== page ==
In August 2021, a reporter submitted a FOIA request to the City of Chicago’s Office of Emergency Management and Communications (OEMC) seeking certain 911 call data, including response times to incidents. Although OEMC provided a data set responsive to the FOIA request, OEMC withheld 911 response times pursuant to FOIA exemption 7(1)(d)(vi), which exempts records that would endanger the life or physical safety of law enforcement personnel or any other person, and FOIA exemption 7(1)(v), which exempts from disclosure certain response policies and plans designed to identify, prevent, or respond to potential attacks on a community’s population, systems, facilities or installations.

The reporter then appealed to the PAC Office of the Attorney General, which office issued an opinion finding that OEMC violated FOIA by improperly withholding the 911 call response time data pursuant to FOIA exemptions 7(1)(d)(vi) and 7(1)(v). PAC Op. 21-012.

Specifically, the PAC rejected OEMC’s speculative assertions that 911 call response times could (rather than would) endanger the life of safety of first responders or other people, because OEMC’s assertion that response times could be used to target criminal activities in areas that take longer for police personnel to respond to than others were conclusory and unsupported by a detailed factual basis. Unless the response time data clearly demonstrates a pattern of consistently slower response times within particular districts that could be exploited for criminal purposes, which the PAC said OEMC failed to assert or prove, the PAC concluded that OEMC improperly withheld the 911 response time data under exemption 7(1)(d)(vi).

The PAC also concluded that OEMC improperly withheld the 911 response times under exemption 7(1)(v) because the plain language of exemption 7(1)(v) only applies to three categories of records (vulnerability assessments, security measures, and response policies or plans), not to factual response time data demonstrating the performance of public duties by public employees, and response time records are not plans designed to meet any objective stated in the exemption, so response time records fall outside the scope of the exemption.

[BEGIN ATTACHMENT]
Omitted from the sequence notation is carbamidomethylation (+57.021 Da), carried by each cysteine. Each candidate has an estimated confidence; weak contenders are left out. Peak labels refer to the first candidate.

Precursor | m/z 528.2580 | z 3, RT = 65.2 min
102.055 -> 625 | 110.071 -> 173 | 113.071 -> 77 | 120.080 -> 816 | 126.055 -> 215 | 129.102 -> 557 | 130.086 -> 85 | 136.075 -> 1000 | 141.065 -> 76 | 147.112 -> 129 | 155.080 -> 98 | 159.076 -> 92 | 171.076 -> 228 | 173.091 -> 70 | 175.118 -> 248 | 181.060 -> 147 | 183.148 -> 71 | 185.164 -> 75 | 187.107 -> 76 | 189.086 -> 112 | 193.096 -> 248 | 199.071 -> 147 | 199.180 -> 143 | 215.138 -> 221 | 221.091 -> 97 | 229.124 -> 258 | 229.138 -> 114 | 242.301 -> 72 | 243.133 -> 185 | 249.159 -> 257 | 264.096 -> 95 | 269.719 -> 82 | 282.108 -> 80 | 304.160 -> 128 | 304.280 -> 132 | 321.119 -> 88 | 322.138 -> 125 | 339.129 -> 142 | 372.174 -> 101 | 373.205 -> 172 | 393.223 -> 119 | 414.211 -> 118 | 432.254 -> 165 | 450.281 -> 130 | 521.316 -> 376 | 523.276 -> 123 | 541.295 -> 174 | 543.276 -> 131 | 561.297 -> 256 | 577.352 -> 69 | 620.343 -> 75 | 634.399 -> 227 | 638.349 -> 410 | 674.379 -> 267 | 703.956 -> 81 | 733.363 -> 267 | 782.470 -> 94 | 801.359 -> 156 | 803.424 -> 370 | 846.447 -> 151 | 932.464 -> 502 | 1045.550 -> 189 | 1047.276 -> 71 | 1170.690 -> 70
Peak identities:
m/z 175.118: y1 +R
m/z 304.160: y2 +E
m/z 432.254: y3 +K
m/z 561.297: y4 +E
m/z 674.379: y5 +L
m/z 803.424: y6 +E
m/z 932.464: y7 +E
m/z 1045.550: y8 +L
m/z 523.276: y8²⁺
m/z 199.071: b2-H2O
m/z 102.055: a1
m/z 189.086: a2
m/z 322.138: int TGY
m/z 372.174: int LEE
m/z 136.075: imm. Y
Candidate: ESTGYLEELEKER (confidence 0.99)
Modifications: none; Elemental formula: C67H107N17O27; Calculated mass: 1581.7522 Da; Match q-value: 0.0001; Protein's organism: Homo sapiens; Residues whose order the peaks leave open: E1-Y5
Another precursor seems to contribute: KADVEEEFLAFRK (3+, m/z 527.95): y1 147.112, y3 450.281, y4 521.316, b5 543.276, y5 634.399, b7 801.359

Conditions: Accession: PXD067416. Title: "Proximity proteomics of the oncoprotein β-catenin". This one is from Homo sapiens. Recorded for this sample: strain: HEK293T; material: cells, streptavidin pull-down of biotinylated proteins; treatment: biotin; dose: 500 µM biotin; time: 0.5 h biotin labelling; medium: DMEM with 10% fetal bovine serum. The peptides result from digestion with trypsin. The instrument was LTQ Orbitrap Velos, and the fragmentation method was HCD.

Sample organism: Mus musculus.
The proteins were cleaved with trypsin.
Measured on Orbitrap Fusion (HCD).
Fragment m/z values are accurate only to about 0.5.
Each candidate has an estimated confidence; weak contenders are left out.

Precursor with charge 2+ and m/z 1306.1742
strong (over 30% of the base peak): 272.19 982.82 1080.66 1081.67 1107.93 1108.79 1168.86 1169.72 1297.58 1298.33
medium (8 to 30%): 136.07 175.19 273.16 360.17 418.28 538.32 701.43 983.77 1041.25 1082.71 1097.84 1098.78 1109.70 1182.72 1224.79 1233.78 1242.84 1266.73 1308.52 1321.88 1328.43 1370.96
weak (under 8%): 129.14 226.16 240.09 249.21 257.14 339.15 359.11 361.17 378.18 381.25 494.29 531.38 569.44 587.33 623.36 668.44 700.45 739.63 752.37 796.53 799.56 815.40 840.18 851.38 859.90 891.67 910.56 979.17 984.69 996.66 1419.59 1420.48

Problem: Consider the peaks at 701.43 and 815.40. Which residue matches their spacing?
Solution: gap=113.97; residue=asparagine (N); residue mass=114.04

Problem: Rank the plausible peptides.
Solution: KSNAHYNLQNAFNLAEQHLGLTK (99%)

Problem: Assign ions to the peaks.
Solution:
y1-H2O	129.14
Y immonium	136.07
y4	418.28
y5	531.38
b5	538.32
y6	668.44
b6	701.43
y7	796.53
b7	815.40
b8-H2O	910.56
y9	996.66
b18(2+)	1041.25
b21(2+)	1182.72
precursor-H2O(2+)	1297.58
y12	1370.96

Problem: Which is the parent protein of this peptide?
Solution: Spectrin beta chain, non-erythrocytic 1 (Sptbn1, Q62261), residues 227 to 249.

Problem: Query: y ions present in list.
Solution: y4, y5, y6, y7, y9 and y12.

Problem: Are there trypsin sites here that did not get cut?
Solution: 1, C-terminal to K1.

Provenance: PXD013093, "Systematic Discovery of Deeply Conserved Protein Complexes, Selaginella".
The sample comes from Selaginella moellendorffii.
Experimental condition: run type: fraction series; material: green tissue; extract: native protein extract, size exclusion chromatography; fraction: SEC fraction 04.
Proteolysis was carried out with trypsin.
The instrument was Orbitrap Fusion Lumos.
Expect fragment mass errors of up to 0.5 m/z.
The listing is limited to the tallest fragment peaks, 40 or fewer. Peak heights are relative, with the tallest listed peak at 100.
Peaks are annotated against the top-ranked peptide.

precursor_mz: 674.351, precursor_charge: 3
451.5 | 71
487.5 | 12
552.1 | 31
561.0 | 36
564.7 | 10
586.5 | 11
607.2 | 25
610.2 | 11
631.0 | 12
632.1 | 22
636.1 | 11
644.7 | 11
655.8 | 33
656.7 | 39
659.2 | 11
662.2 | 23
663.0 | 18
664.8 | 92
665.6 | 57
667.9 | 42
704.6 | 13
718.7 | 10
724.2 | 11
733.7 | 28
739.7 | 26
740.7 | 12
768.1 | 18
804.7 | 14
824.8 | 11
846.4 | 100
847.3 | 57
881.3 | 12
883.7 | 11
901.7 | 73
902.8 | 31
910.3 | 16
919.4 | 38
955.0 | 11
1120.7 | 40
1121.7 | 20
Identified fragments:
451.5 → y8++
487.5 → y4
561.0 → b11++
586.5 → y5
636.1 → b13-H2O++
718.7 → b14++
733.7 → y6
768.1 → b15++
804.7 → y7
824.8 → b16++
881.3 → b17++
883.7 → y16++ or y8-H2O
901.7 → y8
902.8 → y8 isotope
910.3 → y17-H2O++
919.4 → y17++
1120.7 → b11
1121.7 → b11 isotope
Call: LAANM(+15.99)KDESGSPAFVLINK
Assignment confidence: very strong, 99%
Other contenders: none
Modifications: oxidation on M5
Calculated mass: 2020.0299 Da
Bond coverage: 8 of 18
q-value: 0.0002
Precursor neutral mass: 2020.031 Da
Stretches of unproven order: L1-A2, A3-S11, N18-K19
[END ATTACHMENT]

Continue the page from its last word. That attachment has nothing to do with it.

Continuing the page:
Post Authored by Eugene Bolotnikov, Ancel Glink

Tuesday, December 21, 2021

Public Body Did Not Waive FOIA Exemptions


In 2017, a law firm submitted a FOIA request to a Police Department seeking certain 2017 motor vehicle traffic accident reports. After the Department produced redacted accident reports to the requester, the requester sued the Department alleging that the Department improperly redacted non-exempt information under FOIA, and alternatively, even if the Department’s redactions were proper, the Department waived its ability to assert FOIA exemptions because the Department had previously provided unredacted accident reports to a third party vendor, LexisNexis. 

We previously reported on the First District Appellate Court’s decision upholding the Department’s redactions as proper and finding the Department did not waive its right to redact accident reports in response to a FOIA request, because even though the Department previously provided unredacted copies of the same reports to a third-party vendor (LexisNexis), the vendor was acting as the Department’s agent under a contract in order to comply with the Department's mandatory reporting obligations under section 408 of the Vehicle Code, which requires the Department to file motor vehicle accident reports with the Secretary of State and the Department of Transportation

On appeal to the Illinois Supreme Court, the requester solely argued that the Department should be precluded from asserting applicable FOIA exemptions because they previously voluntarily disclosed unredacted reports to its third party vendor. In a recently issued decision, the Illinois Supreme Court rejected the requester's waiver argument and upheld the validity of the Department’s redactions finding that a public body does not waive an individual's interest in his or her own personal or private information, despite the public body having previously provided a state-approved vendor unredacted copies of the same reports to comply with its mandatory reporting obligations under state law.

Post Authored by Eugene Bolotnikov, Ancel Glink

Monday, December 20, 2021

New Law Amends Election Code to Restrict Contributions to Judicial Campaigns